So the question is, can birds that learn to eat seeds from a feeder be considered "more fit" than birds that know how to search for food on their own?  Only in the extremely specialized context of that specific environment and only assuming that environment never changes could such a bird be considered "more fit."  In all other points of view, it's actually harmful to the bird to make it dependent upon humans.  

E. coli naturally lives in the intestines of a human being.  Would we still consider the E. coli to be "more fit" if we discovered that all these lab grown bacteria would die if placed back into an intestine?  Does the fact that they are the best at living in the lab really mean the organism is "the best" itself, given that without being able to survive in humans, all of these bacteria have no ability to survive the instant there is no more funding for this experiment?

The reason that becomes important is more than just semantics. Evolution is supposed to explain why organisms become more complex over time, yet all these experiments actually show is organisms adapting to a single variable that we have artificially decided is the only thing we should measure for.  In fact, it ought to be predicted that they would become simpler as a result.  After all, if E. coli doesn't need to survive in the stomach because it's environment is now restricted to a laboratory, then the ability to survive in any other environments is wasted effort on the part of the organism.  It's better to streamline the organism and remove that ability.  But, clearly, this is reducing the available functionality, not increasing it.  And in fact, natural selection is a winnowing process by definition.  Death is not a creative function.  You do not increase diversity by killing off something.

So can you really call this an experiment in evolution?  Only in the sense that the bare-bones definition of "evolution" is change through time, and certainly these E. coli have changed through time. But to try to extrapolate from that some grand scheme of Darwinian progression is simply pushing the data way too far from what it actually provides.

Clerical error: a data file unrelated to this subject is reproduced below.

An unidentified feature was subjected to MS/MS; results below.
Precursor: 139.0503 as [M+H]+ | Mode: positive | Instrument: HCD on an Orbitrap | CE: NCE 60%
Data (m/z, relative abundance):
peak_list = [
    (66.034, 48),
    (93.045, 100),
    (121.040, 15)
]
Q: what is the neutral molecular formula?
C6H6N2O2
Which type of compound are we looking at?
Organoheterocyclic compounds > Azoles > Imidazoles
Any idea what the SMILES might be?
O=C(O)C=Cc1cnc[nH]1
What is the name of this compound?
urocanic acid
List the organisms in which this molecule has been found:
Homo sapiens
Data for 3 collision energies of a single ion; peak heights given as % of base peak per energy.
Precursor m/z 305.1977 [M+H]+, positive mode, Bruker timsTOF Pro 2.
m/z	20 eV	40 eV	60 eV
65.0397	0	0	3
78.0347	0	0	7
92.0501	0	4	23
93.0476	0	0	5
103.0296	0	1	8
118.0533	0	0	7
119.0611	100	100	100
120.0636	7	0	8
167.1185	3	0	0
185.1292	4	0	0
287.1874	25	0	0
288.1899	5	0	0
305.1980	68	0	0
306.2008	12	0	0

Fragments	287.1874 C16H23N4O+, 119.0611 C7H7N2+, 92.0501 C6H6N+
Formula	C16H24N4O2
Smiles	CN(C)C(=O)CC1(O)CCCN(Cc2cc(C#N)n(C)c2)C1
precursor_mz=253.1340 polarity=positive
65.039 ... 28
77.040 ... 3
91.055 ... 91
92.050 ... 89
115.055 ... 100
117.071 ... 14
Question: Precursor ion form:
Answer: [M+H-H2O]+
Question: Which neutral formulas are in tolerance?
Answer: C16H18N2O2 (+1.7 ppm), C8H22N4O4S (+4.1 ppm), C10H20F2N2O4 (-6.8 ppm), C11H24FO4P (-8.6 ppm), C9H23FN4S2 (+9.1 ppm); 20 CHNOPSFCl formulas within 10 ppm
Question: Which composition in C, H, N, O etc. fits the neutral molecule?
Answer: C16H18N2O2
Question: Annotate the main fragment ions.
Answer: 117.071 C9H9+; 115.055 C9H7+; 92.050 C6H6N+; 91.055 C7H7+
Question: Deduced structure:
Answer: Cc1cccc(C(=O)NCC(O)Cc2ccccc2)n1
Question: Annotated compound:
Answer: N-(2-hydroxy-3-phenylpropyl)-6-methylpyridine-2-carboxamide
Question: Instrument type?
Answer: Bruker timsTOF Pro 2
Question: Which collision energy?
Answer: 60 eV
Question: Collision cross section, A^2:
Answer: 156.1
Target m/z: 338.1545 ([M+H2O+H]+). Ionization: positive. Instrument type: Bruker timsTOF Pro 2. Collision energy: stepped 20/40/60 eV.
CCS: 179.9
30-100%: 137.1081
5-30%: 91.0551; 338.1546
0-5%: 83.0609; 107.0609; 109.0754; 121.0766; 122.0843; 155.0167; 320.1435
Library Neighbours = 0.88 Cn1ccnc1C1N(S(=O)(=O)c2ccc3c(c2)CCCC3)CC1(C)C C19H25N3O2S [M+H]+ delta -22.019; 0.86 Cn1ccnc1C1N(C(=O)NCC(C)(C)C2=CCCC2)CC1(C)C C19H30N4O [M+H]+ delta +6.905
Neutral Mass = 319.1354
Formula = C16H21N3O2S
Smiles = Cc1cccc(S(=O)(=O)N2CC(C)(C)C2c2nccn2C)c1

Sunday, August 29, 2021

Does the Old Testament anticipate two comings of the Messiah?

Here's a good video by Michael Brown on the subject. I'd add that the Christian understanding of two comings makes more sense of the stone that gradually grows to cover the earth in Daniel 2:35, the figure who already has enemies on earth and is waiting with God in heaven for the subjection of those enemies in Psalm 110:1, and the coming of God in power after having been pierced by his people in Zechariah 12:10.

Friday, August 27, 2021

Lest You Forget...

The current President has demonstrated he is not equal to the enormous responsibilities of his office; he cannot rise to meet challenges large or small. Thanks to his disdainful attitude and his failures, our allies no longer trust or respect us, and our enemies no longer fear us.

That's a pretty harsh indictment of Biden.


That was the letter signed by more than 200 retired generals against Trump last year?


Well, at least there are no mean tweets anymore. 

Surely this isn't evidence that God is upset with people who preach, but do not practice. Who tie up heavy burdens, hard to bear, and give rules like "don't misgender" and "check your privilege." God's not going to be upset with people who do their good deeds on Twitter for all to see while in secret they grope their interns. These people who cross sea and land to gain a single convert, and once they have that convert they turn them twice as woke as they themselves.

Don't harsh my buzz, and other things Boomers say. God is love. He understands you did your best.

I mean, you didn't, but you would have if it hadn't been for Netflix.  And that's the important part.

Thursday, August 26, 2021

The Vastness of Space

Last month, the Pentagon released its report on UFOs. Since then, I've been musing a bit on whether or not extraterrestrial life could exist. In itself, this is probably a pointless excursion, given that God can do whatever He wants and He may or may not have made other life out there somewhere without telling us. But something struck me as I thought about the various arguments put forth.